FORT WAYNE, Ind. (WANE) – Supreme Court Justice Ruth Bader Ginsburg’s life touched many across the country. That inspiration can be found on the bench at Allen Superior Court.
Three of the female judges for Allen Superior Court described how Justice Ginsburg helped pave the way for them to be on the bench.
Hon. Fran Gull described Ginsburg as “an icon and an idol.”
“She had power, and she had a voice, and she had stature,” said Gull.
Gull also said Ginsburg showed her power, but still respected those around her.
“One of the things I appreciated about her leadership is, she was just kind to everybody. She had so much humility and lead by example,” said Hon. Wendy W. Davis.
Her friendly leadership became evident when dozens of past law clerks stood on the steps of the Supreme Court as Ginsburg’s body arrived to lay in repose.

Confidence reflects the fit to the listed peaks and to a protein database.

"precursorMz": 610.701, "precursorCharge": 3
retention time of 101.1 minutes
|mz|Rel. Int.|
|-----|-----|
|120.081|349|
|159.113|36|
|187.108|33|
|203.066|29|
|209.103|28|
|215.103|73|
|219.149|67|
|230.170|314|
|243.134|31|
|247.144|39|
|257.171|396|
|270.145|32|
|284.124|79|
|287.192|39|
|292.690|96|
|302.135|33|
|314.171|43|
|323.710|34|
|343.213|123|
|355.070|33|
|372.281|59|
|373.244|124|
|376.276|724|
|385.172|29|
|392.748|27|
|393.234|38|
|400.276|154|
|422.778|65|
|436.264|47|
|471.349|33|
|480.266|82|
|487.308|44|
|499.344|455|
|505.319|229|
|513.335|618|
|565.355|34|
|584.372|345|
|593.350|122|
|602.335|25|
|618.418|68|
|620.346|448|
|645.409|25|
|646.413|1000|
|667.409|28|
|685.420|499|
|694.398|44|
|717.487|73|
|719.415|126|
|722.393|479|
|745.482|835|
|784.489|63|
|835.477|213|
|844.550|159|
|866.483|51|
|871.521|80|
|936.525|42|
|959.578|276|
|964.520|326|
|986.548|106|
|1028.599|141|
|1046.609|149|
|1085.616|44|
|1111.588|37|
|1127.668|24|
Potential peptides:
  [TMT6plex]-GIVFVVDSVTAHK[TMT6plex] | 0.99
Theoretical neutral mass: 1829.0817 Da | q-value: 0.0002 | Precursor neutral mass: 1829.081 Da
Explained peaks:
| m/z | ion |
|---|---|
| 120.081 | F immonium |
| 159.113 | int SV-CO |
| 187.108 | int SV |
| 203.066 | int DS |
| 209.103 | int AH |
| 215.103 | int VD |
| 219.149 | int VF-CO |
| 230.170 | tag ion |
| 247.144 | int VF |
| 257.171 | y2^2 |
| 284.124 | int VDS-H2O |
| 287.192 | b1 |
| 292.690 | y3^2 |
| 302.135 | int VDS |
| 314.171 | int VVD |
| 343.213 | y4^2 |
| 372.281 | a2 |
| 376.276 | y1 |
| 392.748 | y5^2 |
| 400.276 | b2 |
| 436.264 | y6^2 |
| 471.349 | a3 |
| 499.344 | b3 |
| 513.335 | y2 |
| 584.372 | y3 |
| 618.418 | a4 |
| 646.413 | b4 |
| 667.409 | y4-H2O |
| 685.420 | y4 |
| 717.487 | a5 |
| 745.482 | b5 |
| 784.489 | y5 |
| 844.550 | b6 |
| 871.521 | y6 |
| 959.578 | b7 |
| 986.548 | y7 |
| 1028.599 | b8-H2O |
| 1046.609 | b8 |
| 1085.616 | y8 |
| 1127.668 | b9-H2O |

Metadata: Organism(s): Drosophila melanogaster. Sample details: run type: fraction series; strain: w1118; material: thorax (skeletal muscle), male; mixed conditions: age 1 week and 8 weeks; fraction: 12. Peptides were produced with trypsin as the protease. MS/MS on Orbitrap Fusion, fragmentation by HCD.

“It’s interesting because I didn’t know she started to shape my life before I knew who she was,” said Hon. Andrea Trevino.
Inside the walls of the Allen County Courthouse, Gull, Davis and Trevino explained Justice Ginsburg served as an inspiration to their careers as judges.
“That’s the judge I want to be. That’s the judge I want to emulate. Somebody that is smart and articulate. Somebody that can be powerful without being overpowering,” said Gull.
In 1997, Gull became only the second woman on the bench for Allen Superior Court. Fast forward to 2019, the majority was held by women.
“She really helped me believe that I could ascend to the bench. I always wanted to be a judge. I never thought that I could do it, until you woman like Justice Ginsburg and Sandra Day O’Connor was another one. And it’s those women, and they did it with such grace and dignity,” said Davis.
“She continues to inspire me on the bench to have that collegiality, to respect my colleagues no matter the difference in our opinions, or how we would do something. And I think that’s kind of a lost art,” said Trevino.
Look for special coverage of Justice Ginsburg’s viewing and procession on WANE 15 on Friday, September 25th.